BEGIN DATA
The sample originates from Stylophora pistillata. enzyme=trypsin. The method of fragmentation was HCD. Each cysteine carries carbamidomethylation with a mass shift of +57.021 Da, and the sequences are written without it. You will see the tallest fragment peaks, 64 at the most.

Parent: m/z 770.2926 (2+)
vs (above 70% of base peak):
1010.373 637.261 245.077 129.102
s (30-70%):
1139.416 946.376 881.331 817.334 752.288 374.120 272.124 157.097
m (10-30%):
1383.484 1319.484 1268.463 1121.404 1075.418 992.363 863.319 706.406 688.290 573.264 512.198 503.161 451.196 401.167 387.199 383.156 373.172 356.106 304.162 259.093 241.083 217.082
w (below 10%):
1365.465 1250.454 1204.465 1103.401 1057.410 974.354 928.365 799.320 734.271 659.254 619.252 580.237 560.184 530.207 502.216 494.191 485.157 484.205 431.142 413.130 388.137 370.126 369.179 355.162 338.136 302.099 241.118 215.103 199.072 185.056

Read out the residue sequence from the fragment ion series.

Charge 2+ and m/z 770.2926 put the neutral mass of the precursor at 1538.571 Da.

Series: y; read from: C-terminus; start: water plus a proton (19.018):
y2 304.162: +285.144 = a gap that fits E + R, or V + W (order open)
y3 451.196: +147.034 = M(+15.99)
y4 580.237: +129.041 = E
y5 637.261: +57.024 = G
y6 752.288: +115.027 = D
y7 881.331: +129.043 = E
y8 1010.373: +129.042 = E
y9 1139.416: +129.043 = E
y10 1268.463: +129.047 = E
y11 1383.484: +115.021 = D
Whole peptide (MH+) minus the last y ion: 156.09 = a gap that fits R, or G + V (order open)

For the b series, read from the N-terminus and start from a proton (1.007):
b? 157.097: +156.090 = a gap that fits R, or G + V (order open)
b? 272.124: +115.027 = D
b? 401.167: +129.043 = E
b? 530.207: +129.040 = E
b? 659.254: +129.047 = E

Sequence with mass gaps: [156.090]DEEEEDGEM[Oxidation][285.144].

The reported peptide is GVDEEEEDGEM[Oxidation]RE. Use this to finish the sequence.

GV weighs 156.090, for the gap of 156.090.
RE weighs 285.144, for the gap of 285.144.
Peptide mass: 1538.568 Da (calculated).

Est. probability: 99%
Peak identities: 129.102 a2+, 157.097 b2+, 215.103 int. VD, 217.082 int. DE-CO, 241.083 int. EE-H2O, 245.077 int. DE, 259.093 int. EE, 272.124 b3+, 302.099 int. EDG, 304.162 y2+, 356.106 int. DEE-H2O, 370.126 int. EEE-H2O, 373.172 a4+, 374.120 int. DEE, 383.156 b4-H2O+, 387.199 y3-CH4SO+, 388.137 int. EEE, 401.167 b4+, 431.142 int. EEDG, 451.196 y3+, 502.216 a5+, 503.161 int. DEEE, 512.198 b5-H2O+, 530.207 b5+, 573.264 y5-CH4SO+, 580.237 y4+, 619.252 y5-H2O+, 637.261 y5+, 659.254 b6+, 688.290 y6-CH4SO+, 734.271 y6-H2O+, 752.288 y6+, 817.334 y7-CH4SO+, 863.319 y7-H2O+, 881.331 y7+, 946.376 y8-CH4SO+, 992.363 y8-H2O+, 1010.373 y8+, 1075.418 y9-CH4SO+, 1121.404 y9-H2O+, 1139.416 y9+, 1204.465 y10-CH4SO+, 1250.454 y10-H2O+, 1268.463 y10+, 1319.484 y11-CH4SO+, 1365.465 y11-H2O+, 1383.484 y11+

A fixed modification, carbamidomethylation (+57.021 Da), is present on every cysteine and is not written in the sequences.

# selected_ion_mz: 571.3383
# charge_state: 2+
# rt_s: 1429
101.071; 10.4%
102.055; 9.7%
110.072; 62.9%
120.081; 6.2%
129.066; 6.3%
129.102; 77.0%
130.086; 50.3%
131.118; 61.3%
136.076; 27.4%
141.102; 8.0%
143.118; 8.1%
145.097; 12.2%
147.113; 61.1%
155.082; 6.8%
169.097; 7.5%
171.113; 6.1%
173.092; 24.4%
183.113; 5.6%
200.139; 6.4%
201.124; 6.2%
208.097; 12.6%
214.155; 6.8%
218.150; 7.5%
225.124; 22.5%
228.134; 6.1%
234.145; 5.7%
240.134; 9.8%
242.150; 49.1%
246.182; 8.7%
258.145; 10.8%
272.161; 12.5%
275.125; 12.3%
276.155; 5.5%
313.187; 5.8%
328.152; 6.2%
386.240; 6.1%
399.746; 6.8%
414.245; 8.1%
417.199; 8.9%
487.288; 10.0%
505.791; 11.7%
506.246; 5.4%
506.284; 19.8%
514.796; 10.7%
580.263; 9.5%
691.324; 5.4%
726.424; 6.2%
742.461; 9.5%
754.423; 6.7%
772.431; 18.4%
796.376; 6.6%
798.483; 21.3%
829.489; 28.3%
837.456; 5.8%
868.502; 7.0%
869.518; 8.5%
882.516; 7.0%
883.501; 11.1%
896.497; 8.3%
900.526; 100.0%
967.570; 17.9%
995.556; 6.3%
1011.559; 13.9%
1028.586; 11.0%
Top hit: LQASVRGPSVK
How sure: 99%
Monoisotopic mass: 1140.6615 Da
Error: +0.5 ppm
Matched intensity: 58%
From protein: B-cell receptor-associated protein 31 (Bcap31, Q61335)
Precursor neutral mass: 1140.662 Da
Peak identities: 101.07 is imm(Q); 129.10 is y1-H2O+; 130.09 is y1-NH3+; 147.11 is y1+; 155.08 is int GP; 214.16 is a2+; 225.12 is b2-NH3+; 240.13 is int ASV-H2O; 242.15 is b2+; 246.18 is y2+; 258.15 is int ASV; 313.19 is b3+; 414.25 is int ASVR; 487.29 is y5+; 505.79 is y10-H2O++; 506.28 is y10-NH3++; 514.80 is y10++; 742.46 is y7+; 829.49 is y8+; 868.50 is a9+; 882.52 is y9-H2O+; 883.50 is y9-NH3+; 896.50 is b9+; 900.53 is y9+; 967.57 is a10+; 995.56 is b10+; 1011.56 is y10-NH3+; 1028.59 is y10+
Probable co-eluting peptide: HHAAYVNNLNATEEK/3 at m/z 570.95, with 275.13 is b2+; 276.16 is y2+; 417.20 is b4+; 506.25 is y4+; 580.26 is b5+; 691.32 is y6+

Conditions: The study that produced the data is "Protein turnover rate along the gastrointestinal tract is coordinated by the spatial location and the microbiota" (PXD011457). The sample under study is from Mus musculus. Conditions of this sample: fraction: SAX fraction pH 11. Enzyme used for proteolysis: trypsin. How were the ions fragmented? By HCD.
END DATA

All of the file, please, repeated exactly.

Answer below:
The sample originates from Stylophora pistillata. enzyme=trypsin. The method of fragmentation was HCD. Each cysteine carries carbamidomethylation with a mass shift of +57.021 Da, and the sequences are written without it. You will see the tallest fragment peaks, 64 at the most.

Parent: m/z 770.2926 (2+)
vs (above 70% of base peak):
1010.373 637.261 245.077 129.102
s (30-70%):
1139.416 946.376 881.331 817.334 752.288 374.120 272.124 157.097
m (10-30%):
1383.484 1319.484 1268.463 1121.404 1075.418 992.363 863.319 706.406 688.290 573.264 512.198 503.161 451.196 401.167 387.199 383.156 373.172 356.106 304.162 259.093 241.083 217.082
w (below 10%):
1365.465 1250.454 1204.465 1103.401 1057.410 974.354 928.365 799.320 734.271 659.254 619.252 580.237 560.184 530.207 502.216 494.191 485.157 484.205 431.142 413.130 388.137 370.126 369.179 355.162 338.136 302.099 241.118 215.103 199.072 185.056

Read out the residue sequence from the fragment ion series.

Charge 2+ and m/z 770.2926 put the neutral mass of the precursor at 1538.571 Da.

Series: y; read from: C-terminus; start: water plus a proton (19.018):
y2 304.162: +285.144 = a gap that fits E + R, or V + W (order open)
y3 451.196: +147.034 = M(+15.99)
y4 580.237: +129.041 = E
y5 637.261: +57.024 = G
y6 752.288: +115.027 = D
y7 881.331: +129.043 = E
y8 1010.373: +129.042 = E
y9 1139.416: +129.043 = E
y10 1268.463: +129.047 = E
y11 1383.484: +115.021 = D
Whole peptide (MH+) minus the last y ion: 156.09 = a gap that fits R, or G + V (order open)

For the b series, read from the N-terminus and start from a proton (1.007):
b? 157.097: +156.090 = a gap that fits R, or G + V (order open)
b? 272.124: +115.027 = D
b? 401.167: +129.043 = E
b? 530.207: +129.040 = E
b? 659.254: +129.047 = E

Sequence with mass gaps: [156.090]DEEEEDGEM[Oxidation][285.144].

The reported peptide is GVDEEEEDGEM[Oxidation]RE. Use this to finish the sequence.

GV weighs 156.090, for the gap of 156.090.
RE weighs 285.144, for the gap of 285.144.
Peptide mass: 1538.568 Da (calculated).

Est. probability: 99%
Peak identities: 129.102 a2+, 157.097 b2+, 215.103 int. VD, 217.082 int. DE-CO, 241.083 int. EE-H2O, 245.077 int. DE, 259.093 int. EE, 272.124 b3+, 302.099 int. EDG, 304.162 y2+, 356.106 int. DEE-H2O, 370.126 int. EEE-H2O, 373.172 a4+, 374.120 int. DEE, 383.156 b4-H2O+, 387.199 y3-CH4SO+, 388.137 int. EEE, 401.167 b4+, 431.142 int. EEDG, 451.196 y3+, 502.216 a5+, 503.161 int. DEEE, 512.198 b5-H2O+, 530.207 b5+, 573.264 y5-CH4SO+, 580.237 y4+, 619.252 y5-H2O+, 637.261 y5+, 659.254 b6+, 688.290 y6-CH4SO+, 734.271 y6-H2O+, 752.288 y6+, 817.334 y7-CH4SO+, 863.319 y7-H2O+, 881.331 y7+, 946.376 y8-CH4SO+, 992.363 y8-H2O+, 1010.373 y8+, 1075.418 y9-CH4SO+, 1121.404 y9-H2O+, 1139.416 y9+, 1204.465 y10-CH4SO+, 1250.454 y10-H2O+, 1268.463 y10+, 1319.484 y11-CH4SO+, 1365.465 y11-H2O+, 1383.484 y11+

A fixed modification, carbamidomethylation (+57.021 Da), is present on every cysteine and is not written in the sequences.

# selected_ion_mz: 571.3383
# charge_state: 2+
# rt_s: 1429
101.071; 10.4%
102.055; 9.7%
110.072; 62.9%
120.081; 6.2%
129.066; 6.3%
129.102; 77.0%
130.086; 50.3%
131.118; 61.3%
136.076; 27.4%
141.102; 8.0%
143.118; 8.1%
145.097; 12.2%
147.113; 61.1%
155.082; 6.8%
169.097; 7.5%
171.113; 6.1%
173.092; 24.4%
183.113; 5.6%
200.139; 6.4%
201.124; 6.2%
208.097; 12.6%
214.155; 6.8%
218.150; 7.5%
225.124; 22.5%
228.134; 6.1%
234.145; 5.7%
240.134; 9.8%
242.150; 49.1%
246.182; 8.7%
258.145; 10.8%
272.161; 12.5%
275.125; 12.3%
276.155; 5.5%
313.187; 5.8%
328.152; 6.2%
386.240; 6.1%
399.746; 6.8%
414.245; 8.1%
417.199; 8.9%
487.288; 10.0%
505.791; 11.7%
506.246; 5.4%
506.284; 19.8%
514.796; 10.7%
580.263; 9.5%
691.324; 5.4%
726.424; 6.2%
742.461; 9.5%
754.423; 6.7%
772.431; 18.4%
796.376; 6.6%
798.483; 21.3%
829.489; 28.3%
837.456; 5.8%
868.502; 7.0%
869.518; 8.5%
882.516; 7.0%
883.501; 11.1%
896.497; 8.3%
900.526; 100.0%
967.570; 17.9%
995.556; 6.3%
1011.559; 13.9%
1028.586; 11.0%
Top hit: LQASVRGPSVK
How sure: 99%
Monoisotopic mass: 1140.6615 Da
Error: +0.5 ppm
Matched intensity: 58%
From protein: B-cell receptor-associated protein 31 (Bcap31, Q61335)
Precursor neutral mass: 1140.662 Da
Peak identities: 101.07 is imm(Q); 129.10 is y1-H2O+; 130.09 is y1-NH3+; 147.11 is y1+; 155.08 is int GP; 214.16 is a2+; 225.12 is b2-NH3+; 240.13 is int ASV-H2O; 242.15 is b2+; 246.18 is y2+; 258.15 is int ASV; 313.19 is b3+; 414.25 is int ASVR; 487.29 is y5+; 505.79 is y10-H2O++; 506.28 is y10-NH3++; 514.80 is y10++; 742.46 is y7+; 829.49 is y8+; 868.50 is a9+; 882.52 is y9-H2O+; 883.50 is y9-NH3+; 896.50 is b9+; 900.53 is y9+; 967.57 is a10+; 995.56 is b10+; 1011.56 is y10-NH3+; 1028.59 is y10+
Probable co-eluting peptide: HHAAYVNNLNATEEK/3 at m/z 570.95, with 275.13 is b2+; 276.16 is y2+; 417.20 is b4+; 506.25 is y4+; 580.26 is b5+; 691.32 is y6+

Conditions: The study that produced the data is "Protein turnover rate along the gastrointestinal tract is coordinated by the spatial location and the microbiota" (PXD011457). The sample under study is from Mus musculus. Conditions of this sample: fraction: SAX fraction pH 11. Enzyme used for proteolysis: trypsin. How were the ions fragmented? By HCD.